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2021.01.19 | Research news

Major EU project will harness AI and genomics for disease prevention

An international collaboration project to develop and implement novel genome-based disease prediction tools has received over 10 million euros from the EU Horizon 2020 Research and Innovation program. The project aims to demonstrate the potential and benefits of powerful artificial intelligence (AI) technologies on the generation of genetic…

2021.01.06 | People

Nordic EMBL Partnership: Annual call for PhD students

The Nordic EMBL Partnership has opened its annual call for outstanding students seeking PhDs in molecular medicine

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News on publications

Dr. Jonas Barandun
Light microscopy image of microsporidian spores of Vairimorpha necatrix. Picture by Charles Vossbrinck
a) The cryo-EM density of the microsporidia ribosome solved by Jonas Barandun and his colleagues. The large ribosomal subunit is colored in shades of blue and green while the small ribosomal subunit is colored in shades of yellow and orange. Novel identified factors MDF1 and MDF2 are labeled. b) The microsporidia ribosomal RNA compared with yeast rRNA. The bar to the right compares the stretched RNA in length. c) A comparison of ribosomal structures of the microsporidium V. necatrix (to the right) with selected structures from major branches of the tree of life. Organism names are indicated below (P. falciparum: Malaria parasite, H. sapiens: human, S. cerevisiae: yeast, fungi). Ribosomal RNAs are depicted in light-blue (LSU, large subunit) and yellow (SSU, small subunit). Elements that are not present in microsporidia are colored in orange and dark-blue. Illustration by Jonas Barandun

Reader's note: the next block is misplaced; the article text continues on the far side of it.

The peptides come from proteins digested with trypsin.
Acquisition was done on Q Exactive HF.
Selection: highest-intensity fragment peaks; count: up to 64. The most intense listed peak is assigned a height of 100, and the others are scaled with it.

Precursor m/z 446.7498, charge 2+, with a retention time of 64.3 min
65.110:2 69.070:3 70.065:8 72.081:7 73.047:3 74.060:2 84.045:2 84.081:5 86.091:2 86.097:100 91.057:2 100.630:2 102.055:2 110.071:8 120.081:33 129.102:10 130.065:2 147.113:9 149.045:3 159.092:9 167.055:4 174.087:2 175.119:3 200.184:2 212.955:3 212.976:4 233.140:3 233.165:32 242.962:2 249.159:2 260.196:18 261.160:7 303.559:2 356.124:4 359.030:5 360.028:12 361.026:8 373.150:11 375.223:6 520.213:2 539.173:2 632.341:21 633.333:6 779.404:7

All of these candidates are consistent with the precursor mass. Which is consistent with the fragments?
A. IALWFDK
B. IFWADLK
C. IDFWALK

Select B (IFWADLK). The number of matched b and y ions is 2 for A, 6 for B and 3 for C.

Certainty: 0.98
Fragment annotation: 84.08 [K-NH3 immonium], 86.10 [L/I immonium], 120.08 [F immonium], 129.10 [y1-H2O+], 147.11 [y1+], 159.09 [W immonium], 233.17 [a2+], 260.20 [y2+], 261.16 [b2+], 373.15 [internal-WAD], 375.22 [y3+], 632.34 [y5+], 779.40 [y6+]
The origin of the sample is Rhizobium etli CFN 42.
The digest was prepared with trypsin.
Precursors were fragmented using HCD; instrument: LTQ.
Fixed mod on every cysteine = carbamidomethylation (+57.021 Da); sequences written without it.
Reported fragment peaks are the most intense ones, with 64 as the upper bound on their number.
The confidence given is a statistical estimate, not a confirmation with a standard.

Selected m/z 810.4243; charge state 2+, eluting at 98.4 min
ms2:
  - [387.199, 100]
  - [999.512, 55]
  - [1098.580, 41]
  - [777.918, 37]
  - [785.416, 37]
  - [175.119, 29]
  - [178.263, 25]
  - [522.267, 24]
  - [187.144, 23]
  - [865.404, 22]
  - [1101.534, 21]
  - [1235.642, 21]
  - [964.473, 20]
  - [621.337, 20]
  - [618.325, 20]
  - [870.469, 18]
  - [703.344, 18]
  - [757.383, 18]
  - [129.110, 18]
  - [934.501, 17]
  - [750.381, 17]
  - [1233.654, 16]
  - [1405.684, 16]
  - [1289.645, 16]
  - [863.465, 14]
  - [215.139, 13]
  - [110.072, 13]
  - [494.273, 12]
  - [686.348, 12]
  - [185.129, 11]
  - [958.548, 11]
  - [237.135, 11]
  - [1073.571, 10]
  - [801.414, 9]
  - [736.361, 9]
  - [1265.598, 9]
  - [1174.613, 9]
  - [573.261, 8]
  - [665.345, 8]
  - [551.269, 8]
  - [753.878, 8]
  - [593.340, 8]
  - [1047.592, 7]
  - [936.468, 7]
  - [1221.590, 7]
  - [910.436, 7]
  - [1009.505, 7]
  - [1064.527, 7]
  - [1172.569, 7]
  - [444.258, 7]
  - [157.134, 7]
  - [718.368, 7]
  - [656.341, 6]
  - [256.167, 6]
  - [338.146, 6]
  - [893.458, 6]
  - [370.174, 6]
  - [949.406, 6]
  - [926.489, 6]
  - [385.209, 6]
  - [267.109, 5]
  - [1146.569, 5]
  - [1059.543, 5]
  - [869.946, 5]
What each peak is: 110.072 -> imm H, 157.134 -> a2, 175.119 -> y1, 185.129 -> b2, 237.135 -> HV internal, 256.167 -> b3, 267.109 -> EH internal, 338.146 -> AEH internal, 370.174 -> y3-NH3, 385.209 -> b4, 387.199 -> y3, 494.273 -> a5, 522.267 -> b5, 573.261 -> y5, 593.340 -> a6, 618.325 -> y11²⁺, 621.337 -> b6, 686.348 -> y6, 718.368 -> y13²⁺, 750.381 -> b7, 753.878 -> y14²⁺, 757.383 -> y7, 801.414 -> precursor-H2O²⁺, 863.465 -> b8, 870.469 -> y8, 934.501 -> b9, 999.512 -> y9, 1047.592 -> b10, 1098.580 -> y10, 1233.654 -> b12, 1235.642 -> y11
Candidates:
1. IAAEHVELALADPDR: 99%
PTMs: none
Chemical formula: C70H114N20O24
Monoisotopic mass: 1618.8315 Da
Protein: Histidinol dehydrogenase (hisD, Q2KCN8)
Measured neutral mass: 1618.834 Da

2019.07.28 | Publication

Miniaturized version of ribosome found in microsporidia

A research team lead by MIMS/SciLifeLab research group leader Jonas Barandun uses cryo-electron microscopy to provide near atomic details of the smallest known eukaryotic cytoplasmic protein synthesis machine, the microsporidian ribosome.

2019.06.13 | Publication

DrugComb, a one-stop solution to all your cancer drug combination data analysis needs

Assistant Professor Jing Tang, a principal investigator of the Network Pharmacology group at FIMM and at the UH Faculty of Medicine has led the development of DrugComb, an open resource for harmonizing cancer drug combination studies. Dr. Tang hopes that DrugComb would become a collaborative data analysis platform that would bring forth more…

2019.03.15 | Publication

Drug combination sensitivity scoring facilitates the discovery of synergistic and efficacious drug combinations in cancer.

The study was conducted by research groups lead by Jing Tang at the Institute for Molecular Medicine Finland (FIMM), Helsinki Institute of Life Science (HiLIFE) and the Faculty of Medicine and Caroline Heckman at FIMM. The results were recently published in PLOS Computational Biology.